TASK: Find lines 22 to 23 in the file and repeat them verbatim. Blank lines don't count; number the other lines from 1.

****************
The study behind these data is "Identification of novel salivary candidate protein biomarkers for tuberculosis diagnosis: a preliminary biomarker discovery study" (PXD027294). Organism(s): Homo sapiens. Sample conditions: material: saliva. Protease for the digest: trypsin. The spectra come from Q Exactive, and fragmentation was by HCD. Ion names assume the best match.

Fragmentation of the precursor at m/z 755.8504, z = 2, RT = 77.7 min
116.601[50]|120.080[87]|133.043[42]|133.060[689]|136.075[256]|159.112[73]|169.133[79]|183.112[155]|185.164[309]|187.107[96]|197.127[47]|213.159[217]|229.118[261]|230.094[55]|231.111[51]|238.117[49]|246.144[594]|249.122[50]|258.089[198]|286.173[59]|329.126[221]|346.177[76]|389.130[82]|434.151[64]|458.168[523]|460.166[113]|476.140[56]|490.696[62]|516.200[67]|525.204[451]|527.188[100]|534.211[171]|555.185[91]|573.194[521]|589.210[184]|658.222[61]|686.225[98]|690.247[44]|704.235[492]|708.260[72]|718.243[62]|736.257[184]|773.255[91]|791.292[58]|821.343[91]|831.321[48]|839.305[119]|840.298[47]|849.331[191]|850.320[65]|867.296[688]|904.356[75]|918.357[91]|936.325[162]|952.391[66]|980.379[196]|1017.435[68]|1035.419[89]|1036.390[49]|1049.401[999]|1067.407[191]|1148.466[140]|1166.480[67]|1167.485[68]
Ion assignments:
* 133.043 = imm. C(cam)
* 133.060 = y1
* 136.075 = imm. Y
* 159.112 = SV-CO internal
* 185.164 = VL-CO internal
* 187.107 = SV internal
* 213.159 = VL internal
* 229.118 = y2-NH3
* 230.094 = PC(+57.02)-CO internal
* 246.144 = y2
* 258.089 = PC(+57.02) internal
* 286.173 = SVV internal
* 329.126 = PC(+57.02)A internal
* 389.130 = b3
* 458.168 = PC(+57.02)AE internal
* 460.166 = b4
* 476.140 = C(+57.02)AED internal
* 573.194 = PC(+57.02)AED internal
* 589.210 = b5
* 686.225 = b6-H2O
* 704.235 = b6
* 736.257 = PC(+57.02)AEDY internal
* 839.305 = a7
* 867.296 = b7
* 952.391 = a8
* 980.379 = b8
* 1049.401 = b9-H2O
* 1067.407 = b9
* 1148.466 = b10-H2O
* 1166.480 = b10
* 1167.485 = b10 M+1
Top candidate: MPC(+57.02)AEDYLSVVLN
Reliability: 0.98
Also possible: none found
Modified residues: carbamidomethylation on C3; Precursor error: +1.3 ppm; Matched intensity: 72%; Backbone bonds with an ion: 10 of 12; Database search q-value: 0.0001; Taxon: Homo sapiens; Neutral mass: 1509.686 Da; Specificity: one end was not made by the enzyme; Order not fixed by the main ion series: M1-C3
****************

* 573.194 = PC(+57.02)AED internal
* 589.210 = b5